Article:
As a filmmaker or videographer, you’ve no doubt wondered on more than one occasion what is the best DSLR for video.
As we discuss in this article, it’s not a straightforward question. And the answer depends largely on your experience and the use-case you have in mind for a DSLR camera.
If you’re a filmmaker interested in shooting high-quality videos, be it for music videos, short films, or full-features. The optimal first choice for a camera would be a DSLR. There’s a world of quality options for you to choose from.
However, with so many choices available to you it can be a daunting task to settle on a camera to purchase. There’s always the fear of missing out on something better.
Well, the truth is that there’s no such thing as a one size fits all camera that you need to find. Instead, the best camera will depend on what you need to accomplish.
That’s why today we’ve compiled a buying guide for the best DSLRs to record video. We’ve taken several criteria in mind with our choices including budget and features.
After we list what we think are the best DSLRs on the market, we’ll discuss what you need to consider before getting your hands on one.
Best DSLR For Video – Our List
Let’s cut to the chase, and take a look at our top picks for the best DSLRs on the market that will help you record high-quality videos.
The 5D Mark IV is an amazing DSLR for just about everyone.
However, for filmmakers, we recommend you go with the log version to reap the full benefits of what the camera has to offer for videography.
Canon Log gets the very most out of the sensor. This leads to better detail and sharpers image quality.
The shadows also benefit from this as they look more detailed. You’ll also have a wider dynamic range.
This is essential for post-processing and makes for easier color saturation and tone manipulation.
The Mark IV is a great DSLR for video. The Movie Servo Autofocus combined with Dual Pixel CMOS Autofocus makes for the smoothest and fastest tracking and focus consistency that’s easily achievable by a tap on the touchscreen LCD.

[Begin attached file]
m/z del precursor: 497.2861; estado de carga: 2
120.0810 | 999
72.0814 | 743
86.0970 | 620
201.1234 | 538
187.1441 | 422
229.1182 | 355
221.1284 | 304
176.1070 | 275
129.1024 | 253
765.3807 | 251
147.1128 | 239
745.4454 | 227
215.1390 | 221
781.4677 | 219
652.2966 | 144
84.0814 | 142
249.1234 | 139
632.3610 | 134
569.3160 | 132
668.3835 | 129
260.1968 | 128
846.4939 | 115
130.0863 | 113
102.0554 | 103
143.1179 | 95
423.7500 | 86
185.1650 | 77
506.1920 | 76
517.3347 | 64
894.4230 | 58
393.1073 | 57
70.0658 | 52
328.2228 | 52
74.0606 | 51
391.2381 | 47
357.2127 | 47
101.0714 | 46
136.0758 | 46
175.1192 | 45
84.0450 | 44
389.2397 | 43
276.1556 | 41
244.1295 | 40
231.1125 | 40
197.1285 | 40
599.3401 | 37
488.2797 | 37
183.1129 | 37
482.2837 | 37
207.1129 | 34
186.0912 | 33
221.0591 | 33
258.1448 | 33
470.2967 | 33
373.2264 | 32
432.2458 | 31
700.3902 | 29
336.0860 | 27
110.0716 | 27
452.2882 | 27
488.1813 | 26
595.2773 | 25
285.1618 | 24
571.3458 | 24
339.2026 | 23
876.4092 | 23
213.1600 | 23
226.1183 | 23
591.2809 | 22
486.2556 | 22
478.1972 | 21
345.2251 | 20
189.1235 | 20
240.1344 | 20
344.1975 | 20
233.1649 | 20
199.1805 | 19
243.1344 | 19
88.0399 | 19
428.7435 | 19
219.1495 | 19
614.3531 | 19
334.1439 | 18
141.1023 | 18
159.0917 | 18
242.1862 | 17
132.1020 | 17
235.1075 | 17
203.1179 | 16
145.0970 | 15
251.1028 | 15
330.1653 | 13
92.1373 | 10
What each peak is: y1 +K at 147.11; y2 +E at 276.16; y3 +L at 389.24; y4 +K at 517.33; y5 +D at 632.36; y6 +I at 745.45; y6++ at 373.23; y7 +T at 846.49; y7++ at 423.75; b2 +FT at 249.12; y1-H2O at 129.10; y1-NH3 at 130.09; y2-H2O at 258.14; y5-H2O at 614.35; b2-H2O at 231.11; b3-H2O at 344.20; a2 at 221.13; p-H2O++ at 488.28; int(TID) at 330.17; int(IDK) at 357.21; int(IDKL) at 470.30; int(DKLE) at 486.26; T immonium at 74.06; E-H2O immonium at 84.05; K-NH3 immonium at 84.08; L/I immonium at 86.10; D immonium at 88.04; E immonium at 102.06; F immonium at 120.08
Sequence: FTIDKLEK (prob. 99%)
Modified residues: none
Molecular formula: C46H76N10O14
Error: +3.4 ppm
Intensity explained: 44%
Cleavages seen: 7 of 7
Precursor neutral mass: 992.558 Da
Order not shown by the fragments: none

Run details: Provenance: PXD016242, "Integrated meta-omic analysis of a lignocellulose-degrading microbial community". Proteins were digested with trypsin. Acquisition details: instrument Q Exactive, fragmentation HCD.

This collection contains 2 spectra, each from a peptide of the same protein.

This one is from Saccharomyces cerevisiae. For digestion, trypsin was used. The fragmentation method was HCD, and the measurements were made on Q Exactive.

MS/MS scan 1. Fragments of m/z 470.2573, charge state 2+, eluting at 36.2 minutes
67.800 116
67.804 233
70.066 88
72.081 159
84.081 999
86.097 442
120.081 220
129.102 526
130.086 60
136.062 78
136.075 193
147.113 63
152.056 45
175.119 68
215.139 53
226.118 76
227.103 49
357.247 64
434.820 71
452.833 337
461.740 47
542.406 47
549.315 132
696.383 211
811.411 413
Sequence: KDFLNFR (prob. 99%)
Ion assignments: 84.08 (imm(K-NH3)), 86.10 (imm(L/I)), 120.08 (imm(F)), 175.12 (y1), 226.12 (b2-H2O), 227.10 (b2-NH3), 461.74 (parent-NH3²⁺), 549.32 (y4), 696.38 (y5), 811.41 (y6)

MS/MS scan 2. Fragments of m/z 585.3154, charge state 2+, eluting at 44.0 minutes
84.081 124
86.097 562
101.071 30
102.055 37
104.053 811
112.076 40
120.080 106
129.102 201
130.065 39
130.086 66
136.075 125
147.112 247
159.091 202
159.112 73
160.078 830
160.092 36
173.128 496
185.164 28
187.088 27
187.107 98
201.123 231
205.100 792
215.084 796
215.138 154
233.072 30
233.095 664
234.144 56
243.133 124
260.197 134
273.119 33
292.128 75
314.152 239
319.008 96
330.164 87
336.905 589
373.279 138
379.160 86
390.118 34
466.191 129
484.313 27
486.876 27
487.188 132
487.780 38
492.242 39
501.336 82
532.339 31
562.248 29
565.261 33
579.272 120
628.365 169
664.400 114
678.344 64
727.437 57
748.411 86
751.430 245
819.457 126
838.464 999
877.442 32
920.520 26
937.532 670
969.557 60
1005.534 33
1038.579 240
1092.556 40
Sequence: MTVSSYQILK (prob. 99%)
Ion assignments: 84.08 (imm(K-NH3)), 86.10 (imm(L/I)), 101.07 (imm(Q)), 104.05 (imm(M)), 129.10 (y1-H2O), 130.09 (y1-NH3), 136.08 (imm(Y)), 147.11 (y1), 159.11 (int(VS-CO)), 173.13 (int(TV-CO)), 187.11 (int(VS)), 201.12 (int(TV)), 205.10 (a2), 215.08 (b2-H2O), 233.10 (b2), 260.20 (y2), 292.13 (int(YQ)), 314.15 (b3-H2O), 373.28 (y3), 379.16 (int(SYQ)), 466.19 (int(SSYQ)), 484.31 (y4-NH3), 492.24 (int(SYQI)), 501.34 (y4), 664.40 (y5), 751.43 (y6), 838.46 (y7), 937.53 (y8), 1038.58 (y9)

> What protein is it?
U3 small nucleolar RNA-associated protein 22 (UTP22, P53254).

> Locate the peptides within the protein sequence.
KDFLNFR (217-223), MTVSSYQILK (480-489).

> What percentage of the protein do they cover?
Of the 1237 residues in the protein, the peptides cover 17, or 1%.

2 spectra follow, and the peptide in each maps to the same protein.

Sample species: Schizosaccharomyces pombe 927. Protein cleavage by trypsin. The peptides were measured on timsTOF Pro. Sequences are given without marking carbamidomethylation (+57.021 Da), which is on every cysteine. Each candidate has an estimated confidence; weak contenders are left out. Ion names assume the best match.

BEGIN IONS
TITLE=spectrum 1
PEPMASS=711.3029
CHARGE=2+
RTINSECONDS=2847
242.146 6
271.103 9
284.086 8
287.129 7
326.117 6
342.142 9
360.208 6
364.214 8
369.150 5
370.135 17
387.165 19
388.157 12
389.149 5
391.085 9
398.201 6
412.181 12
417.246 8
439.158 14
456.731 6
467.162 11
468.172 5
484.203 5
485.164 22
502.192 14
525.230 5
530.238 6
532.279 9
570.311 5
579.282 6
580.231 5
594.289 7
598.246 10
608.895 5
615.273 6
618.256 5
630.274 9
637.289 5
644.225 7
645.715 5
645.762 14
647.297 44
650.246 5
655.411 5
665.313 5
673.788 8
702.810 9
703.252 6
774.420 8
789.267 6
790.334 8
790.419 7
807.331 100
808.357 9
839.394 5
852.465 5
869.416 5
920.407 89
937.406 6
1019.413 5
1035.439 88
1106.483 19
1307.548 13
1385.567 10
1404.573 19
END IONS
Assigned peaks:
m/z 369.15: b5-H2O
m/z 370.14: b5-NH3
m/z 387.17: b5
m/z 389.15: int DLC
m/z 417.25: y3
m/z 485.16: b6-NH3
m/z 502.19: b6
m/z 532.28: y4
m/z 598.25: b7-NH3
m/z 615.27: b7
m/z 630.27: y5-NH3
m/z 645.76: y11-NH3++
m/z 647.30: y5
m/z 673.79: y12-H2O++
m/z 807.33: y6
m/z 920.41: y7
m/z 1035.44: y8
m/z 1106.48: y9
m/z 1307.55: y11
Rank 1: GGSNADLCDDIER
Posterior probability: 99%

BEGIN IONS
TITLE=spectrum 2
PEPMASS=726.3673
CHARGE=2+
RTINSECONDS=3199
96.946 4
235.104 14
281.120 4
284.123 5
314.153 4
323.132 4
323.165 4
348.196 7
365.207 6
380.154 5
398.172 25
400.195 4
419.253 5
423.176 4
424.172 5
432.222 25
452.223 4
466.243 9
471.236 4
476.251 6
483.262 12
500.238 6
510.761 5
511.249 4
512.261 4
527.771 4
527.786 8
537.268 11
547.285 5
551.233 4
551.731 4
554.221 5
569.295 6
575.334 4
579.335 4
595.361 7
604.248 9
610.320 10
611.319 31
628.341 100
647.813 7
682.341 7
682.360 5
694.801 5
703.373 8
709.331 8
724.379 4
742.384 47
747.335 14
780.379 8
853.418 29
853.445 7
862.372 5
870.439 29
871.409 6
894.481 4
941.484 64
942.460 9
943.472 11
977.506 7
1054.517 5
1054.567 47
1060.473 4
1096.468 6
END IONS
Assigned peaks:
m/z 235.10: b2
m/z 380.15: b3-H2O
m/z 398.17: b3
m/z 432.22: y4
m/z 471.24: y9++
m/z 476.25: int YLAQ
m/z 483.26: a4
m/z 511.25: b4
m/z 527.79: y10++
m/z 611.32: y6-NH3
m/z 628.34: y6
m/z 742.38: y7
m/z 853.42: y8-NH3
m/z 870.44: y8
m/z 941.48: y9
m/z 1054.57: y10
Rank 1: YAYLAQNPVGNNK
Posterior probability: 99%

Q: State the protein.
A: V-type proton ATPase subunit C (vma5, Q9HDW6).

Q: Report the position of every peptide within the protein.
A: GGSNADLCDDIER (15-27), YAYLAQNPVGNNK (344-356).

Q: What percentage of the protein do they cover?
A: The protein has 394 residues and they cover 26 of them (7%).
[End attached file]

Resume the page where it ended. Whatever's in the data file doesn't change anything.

You have USB-C connectivity for faster file transfer. Additional headphone/microphone jacks, Allow for better audio recording.
Since this is a Canon body you’ll have a wide lens and accessory support. Overall, this is perhaps Canon’s top DSLR.
Stepping away from Canon and Nikon for a bit, let’s take a look at what Sony is bringing to the table when it comes to video DSLRs.
After testing the Sony A77 II, what they’re apparently bringing is a beast of a DSLR here. Let’s take a look at what this body has to offer.
For starters, it’s equipped with a 24.3MP APS-C Exmor CMOS sensor. The camera can shoot in both 1080p full-HD and 4K video quality.
There’s also what’s called 4D FOCUS. This is a tailor-made Autofocus system that helps eliminate any disruptions that could occur during shooting.
The Sony A77 also has built-in Wi-FI and NFC for quick and simple file sharing.
The Sony A77 II comes with a number of nice-to-have accessories like a shoe cap, battery charger, body cap, eyepiece cup, micro USB cable, rechargeable battery, and shoulder strap.
Overall, if you want a great video DSLR and don’t care about having the most popular brands, the Sony A77 II will do nicely.
Many rank the Canon EOS 80D as their favorite DSLR for a good reason. It’s a top-quality camera that never fails to deliver. The camera delivers great quality video with impeccable detail and vibrant colors.
The camera is equipped to handle all Canon EF lenses. Therefore, you’ll have a sea of lens options that will make it easy to shoot from any angle.
In terms of pricing, the 80D is a steal. It proves that getting professional-grade footage doesn’t require spending thousands. All you need is to mount some quality lenses on this camera and you’re set.